China Girdles the Globe, But First There’s Those Lighthouses

RomeChina’s premier Chinese Premier Li Keqiang’s returned yesterday from a four nation tour of Latin America in which the main headline was plans to study an east-west pan-South American railroad from Brazil to Peru.

The proposal, still on the drawing boards, complements Chinese infrastructure projects in Asia that will bring a highway from China through Pakistan to the Straits of Hormuz, doorstep of the Middle East, as well as harbor facilities dotting the Indian Ocean coasts. China is already constructing a parallel Panama Canal to permit super-sized ships to pass through the isthmus and bring Chinese goods to US east coast  ports without having to use American railways.

In short, Beijing presents a vision of girdling the globe to make the Middle Kingdom the hub of a vast transportation network. China is latin America’s biggest trading partner, largely exchanging its manufacturers for the continent’s resources.

But before the choo-choo crosses the Amazon, there’s this prickly trade route issue closer to home: China announced that it is building two lighthouses and an air strip on the Spratly Islands, claimed also by the Philippines, Vietnam, Brunei, Taiwan and Malaysia. China seems determined create facts at sea to back up its own claim, damn the neighbors’ complaints.

Lots of commerce passes through the South China Sea and China believes it needs both territorial sovereignty and a military means to protect and dominate the route. The US disagrees, and flew a spy plane over the Spratlys to contest China’s claim. Ironically, China’s self-declared guardianship of the South China Sea route parallels late 19th and early 20th Century concerns of the United States to protect its route to the Panama Canal, on land it took from Colombia by creating a new country, Panama. One result: Guantanamo naval base in Cuba, America’s first military base abroad.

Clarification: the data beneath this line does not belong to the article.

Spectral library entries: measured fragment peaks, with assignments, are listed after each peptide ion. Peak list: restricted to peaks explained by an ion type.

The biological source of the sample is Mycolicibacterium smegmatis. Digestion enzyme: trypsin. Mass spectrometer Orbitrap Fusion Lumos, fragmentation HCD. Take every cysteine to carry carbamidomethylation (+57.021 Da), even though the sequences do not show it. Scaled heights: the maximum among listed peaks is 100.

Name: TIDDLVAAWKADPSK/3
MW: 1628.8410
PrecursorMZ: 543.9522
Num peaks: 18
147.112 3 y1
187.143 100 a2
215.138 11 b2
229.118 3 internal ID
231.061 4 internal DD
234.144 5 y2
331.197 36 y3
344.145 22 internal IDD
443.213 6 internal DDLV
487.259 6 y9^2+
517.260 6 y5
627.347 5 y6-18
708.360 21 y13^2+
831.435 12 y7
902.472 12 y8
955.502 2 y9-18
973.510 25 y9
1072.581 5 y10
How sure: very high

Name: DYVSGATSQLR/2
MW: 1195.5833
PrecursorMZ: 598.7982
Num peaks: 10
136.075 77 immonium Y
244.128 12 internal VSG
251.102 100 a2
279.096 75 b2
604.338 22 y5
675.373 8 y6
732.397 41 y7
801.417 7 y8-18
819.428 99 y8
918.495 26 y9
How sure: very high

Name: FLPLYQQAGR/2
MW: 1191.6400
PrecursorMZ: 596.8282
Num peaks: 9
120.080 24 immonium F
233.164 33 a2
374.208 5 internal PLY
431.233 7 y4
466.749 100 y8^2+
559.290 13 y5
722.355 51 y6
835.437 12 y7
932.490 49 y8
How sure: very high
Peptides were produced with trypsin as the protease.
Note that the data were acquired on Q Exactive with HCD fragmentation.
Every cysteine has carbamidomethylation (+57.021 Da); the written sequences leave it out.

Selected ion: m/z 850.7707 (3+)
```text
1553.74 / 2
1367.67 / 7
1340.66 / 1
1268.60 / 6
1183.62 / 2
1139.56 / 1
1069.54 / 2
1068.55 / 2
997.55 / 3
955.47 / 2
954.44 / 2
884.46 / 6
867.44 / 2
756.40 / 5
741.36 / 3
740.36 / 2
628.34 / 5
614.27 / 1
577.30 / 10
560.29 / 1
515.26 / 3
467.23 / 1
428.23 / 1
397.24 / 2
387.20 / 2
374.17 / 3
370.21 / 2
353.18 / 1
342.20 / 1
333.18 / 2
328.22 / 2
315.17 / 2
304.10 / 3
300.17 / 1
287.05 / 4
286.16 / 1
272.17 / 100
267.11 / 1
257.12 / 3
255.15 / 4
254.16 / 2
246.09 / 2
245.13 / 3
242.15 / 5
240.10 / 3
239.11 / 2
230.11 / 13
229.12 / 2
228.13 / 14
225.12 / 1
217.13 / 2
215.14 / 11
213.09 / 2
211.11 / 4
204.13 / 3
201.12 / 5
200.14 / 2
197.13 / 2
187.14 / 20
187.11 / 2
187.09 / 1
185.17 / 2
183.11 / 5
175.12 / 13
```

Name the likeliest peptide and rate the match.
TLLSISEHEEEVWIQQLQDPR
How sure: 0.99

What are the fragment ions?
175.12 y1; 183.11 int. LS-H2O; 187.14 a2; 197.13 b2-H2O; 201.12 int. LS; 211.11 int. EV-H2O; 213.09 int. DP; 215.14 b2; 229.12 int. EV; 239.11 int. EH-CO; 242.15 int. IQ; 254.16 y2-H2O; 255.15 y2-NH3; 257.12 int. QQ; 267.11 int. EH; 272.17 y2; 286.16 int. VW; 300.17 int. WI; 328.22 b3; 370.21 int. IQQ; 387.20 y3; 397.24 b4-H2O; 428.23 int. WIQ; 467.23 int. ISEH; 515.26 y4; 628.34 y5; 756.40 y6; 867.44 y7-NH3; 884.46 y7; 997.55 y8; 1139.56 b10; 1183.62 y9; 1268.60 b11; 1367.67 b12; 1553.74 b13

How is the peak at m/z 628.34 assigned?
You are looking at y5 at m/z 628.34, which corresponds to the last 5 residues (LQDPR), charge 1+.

China has claimed other maritime outcroppings in nearby seas, especially alarming Japan. It seems unlikely, however, that the Chinese juggernaut, expanding trade and transport in every direction, is likely to care much about the objections.

A view that China is reviving trade routes that existed before European and American dominance of world trade.

Stratfor analyses.

Cautions on China’s benefit to South America. And more from The Economist.

The Washington Post says China must be stopped in the South China Sea.

China issues its own version of sea strategy.



Daniel Williams

Published by Daniel Williams

I am a former correspondent who, for more than 30 years, did time in China, Southeast Asia, Central America, Mexico, the Middle East, Europe and Africa and covered wars that went from episodic to non-stop. My book, "Forsaken," about Christian persecution in the Middle East came out January, 2016. NextWarNotes is a news and analysis blog designed to fill gaps, provide background and think about what’s next. The name of the site comes from a 1935 article by Ernest Hemingway in Esquire Magazine called “Notes on the Next War,” in which he predicted the coming conflagration in Europe, told why it would happen and warned Americans to stay out.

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